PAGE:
7. I don’t need “scholars” to tell me about bibles perversions such as the catholic and niv pervisions because we already have “translations” that were written by true “scholars” in the past that were better educated than those “scholars” of today. Let’s be honest there are more apostate churches today than ever in Christian history because they continue to sport new “revelations” that they must rewrite things that don’t need to be rewritten. The problem is that most social carnal christians are to lazy to educate themselves on God’s word and would rather take the word of social carnal “scholars”.

    1. So which version of the bible do you honor as your Christian idol. I have read several versions and I don’t see that the basic message or the teachings of Jesus changes from one to the other.

      How does one educate themselves on God’s word??? I presume by “God’s word” you mean some version of the bible you hold sacred.

      By past scholars are you referring to the Wycliffe (sp) translation.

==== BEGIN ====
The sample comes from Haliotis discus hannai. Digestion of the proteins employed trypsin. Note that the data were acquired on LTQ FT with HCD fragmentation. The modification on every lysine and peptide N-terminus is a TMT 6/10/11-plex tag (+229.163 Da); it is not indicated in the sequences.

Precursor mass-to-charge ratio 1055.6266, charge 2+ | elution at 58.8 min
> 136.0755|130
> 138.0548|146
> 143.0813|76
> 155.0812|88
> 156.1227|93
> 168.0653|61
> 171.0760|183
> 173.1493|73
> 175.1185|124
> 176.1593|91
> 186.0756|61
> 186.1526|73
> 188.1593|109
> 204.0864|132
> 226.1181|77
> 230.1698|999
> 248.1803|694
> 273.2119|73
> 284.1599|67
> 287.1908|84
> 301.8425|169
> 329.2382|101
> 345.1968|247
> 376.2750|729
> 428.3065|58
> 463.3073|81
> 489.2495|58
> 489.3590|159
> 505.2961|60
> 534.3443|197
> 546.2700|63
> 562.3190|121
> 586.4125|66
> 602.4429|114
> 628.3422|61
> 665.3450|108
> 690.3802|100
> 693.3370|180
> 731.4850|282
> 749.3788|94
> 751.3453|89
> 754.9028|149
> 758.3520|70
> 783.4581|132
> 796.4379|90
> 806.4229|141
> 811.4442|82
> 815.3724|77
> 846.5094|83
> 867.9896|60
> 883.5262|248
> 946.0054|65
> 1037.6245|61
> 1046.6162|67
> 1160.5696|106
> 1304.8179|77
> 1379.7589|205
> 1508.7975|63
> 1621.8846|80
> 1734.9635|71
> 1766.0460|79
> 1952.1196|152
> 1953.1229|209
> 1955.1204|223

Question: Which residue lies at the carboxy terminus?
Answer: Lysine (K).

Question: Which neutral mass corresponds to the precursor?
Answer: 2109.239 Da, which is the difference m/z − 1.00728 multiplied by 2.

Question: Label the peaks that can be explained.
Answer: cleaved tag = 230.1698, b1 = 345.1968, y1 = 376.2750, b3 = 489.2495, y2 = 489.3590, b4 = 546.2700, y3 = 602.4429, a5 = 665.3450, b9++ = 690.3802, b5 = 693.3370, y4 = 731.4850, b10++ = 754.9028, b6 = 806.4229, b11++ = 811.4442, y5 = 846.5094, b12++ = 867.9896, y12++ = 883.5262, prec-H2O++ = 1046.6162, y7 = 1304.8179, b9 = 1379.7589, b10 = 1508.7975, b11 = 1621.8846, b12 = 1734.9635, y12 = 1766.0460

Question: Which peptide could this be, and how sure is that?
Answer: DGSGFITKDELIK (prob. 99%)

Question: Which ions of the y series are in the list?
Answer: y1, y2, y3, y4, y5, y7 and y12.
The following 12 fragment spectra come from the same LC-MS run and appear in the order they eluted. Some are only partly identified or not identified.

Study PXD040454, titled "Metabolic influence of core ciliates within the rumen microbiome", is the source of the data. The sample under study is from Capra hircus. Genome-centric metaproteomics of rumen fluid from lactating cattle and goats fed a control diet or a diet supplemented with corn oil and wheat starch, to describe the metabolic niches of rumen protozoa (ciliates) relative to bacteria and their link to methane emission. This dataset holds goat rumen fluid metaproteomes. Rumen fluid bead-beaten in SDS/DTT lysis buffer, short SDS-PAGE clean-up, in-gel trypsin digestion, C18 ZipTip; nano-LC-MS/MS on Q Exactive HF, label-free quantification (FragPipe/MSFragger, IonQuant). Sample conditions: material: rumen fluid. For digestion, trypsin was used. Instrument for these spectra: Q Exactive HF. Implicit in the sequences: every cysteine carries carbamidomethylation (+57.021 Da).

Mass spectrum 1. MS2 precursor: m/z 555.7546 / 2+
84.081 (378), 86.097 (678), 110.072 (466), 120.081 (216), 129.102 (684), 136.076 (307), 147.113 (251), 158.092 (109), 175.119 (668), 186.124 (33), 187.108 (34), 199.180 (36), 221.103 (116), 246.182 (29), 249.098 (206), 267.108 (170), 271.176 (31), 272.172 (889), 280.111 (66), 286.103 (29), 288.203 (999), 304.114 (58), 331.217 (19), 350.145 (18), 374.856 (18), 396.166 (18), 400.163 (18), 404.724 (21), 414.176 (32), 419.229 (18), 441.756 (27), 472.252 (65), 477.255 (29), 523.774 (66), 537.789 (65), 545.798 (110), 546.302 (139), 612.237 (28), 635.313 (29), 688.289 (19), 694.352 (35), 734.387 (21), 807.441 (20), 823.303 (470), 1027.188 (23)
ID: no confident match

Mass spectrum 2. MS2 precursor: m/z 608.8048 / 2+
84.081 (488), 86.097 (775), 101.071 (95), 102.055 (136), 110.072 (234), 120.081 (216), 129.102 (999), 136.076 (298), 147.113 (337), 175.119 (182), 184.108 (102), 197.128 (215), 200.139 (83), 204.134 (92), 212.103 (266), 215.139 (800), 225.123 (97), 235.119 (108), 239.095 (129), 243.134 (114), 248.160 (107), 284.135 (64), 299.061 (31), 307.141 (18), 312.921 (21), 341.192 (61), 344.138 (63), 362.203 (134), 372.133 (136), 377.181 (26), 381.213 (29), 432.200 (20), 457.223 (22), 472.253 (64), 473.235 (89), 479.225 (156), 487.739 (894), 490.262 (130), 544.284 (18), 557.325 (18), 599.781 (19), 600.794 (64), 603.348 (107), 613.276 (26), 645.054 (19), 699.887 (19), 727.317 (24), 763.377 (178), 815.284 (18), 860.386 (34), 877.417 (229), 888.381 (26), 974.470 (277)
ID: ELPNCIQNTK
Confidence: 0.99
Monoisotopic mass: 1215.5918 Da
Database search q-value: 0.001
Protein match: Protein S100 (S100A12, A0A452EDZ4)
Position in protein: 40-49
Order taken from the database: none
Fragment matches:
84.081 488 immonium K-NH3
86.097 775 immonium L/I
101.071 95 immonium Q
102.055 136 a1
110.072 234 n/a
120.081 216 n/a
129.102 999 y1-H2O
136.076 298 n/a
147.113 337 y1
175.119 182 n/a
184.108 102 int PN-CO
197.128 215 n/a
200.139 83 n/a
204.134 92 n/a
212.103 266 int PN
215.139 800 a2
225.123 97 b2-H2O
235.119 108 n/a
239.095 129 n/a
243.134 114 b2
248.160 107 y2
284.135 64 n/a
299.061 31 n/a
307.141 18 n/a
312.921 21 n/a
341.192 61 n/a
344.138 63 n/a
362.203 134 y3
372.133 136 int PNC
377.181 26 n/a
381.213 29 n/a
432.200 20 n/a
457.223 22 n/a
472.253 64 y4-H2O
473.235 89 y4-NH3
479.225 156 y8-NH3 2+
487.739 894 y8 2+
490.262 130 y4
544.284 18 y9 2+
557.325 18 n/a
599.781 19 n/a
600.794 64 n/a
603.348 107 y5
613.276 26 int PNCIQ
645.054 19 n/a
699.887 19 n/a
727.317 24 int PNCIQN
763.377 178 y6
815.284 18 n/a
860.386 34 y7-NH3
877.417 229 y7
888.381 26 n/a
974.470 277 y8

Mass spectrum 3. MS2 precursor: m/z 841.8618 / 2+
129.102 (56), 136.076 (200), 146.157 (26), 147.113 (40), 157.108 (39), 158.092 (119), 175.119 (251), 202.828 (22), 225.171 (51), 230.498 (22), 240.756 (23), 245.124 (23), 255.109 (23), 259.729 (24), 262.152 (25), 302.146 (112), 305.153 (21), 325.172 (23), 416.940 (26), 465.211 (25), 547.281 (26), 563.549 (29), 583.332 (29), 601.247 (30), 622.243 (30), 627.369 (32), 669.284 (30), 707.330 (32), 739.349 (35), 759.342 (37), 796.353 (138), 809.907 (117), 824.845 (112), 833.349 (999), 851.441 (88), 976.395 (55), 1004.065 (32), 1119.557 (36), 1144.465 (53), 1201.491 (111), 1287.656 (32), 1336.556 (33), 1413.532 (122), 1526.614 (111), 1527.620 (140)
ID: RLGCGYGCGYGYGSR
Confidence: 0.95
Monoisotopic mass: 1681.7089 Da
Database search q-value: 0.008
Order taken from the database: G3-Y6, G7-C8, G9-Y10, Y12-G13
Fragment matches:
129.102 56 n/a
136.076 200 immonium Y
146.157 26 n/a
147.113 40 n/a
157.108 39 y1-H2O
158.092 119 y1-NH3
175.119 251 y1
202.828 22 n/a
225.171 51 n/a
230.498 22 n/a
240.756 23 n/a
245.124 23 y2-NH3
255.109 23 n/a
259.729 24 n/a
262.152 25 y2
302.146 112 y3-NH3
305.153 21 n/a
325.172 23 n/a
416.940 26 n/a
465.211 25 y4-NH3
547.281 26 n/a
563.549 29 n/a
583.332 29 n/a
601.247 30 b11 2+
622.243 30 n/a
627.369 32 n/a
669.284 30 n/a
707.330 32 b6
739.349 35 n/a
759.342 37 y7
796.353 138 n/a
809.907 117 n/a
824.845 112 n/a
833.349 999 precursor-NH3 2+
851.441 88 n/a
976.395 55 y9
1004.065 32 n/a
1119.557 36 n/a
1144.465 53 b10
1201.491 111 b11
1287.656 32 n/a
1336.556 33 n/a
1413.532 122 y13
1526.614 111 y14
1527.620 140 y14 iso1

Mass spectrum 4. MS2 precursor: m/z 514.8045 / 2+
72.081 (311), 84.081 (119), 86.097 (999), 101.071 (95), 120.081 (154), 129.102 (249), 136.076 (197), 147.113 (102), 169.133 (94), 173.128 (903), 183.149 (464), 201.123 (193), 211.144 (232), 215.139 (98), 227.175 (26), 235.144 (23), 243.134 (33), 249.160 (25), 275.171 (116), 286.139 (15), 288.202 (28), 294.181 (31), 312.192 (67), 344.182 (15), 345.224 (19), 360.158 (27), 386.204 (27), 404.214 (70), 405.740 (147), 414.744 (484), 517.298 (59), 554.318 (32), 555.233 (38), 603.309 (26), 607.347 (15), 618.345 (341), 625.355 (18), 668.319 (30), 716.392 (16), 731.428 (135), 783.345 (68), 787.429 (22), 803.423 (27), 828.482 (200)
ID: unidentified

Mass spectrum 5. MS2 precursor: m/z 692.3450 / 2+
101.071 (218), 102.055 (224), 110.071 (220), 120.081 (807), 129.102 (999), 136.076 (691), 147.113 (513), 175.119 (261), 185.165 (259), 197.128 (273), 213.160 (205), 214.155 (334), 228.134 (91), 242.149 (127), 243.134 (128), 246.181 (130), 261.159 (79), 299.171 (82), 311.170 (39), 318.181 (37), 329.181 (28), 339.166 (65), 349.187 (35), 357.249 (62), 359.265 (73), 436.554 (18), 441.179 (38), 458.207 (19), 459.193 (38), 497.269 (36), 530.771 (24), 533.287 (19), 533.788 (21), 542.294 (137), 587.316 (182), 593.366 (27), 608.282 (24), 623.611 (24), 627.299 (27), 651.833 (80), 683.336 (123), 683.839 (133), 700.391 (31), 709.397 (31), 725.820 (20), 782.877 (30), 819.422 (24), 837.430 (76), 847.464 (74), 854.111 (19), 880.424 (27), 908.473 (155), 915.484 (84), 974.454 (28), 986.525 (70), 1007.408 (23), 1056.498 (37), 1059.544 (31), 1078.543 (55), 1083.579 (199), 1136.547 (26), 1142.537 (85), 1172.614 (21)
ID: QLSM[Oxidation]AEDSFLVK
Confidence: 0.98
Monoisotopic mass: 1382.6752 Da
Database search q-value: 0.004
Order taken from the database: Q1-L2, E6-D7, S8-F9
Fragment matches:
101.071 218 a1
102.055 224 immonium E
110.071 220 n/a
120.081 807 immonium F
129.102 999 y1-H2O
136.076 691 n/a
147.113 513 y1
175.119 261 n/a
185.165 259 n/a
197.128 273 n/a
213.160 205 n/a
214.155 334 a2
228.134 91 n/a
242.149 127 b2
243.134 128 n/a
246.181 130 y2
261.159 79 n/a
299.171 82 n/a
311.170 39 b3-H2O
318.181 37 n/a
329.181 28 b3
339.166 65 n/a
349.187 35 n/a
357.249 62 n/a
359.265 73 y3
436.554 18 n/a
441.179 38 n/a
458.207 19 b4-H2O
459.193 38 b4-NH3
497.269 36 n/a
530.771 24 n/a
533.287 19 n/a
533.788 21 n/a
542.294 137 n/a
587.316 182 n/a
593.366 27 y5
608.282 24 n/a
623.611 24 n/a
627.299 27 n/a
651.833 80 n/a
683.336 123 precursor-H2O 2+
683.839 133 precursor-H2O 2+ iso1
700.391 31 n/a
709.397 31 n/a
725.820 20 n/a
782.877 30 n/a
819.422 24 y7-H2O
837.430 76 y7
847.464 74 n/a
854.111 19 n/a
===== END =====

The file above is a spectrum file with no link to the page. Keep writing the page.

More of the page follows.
1. Well seeing you chose the word “idol” I know you could care less about a rational discussion let alone honor God’s precious word. Obviously you haven’t done much research on the different translations because you miss the differences between the corrupted versions and the better translated versions. BTW my choice is the Geneva version in old English that takes a little education to read and comprehend. Please reread my comment because obviously you’re way off of the context as your claim about the supposed bibles you read and fail to see the differences. BTW I’m well aware on what languages the bible was originally written in. However it was your haughtiness to suppose I didn’t. know.

  8. Thanks so much for this article Carolyn. I find the whole approach to translation by the ESV translators very distressing and it’s great that you are able to bring some clarity. Lord help the church that they continue to affirm gender inequality while the world moves ahead.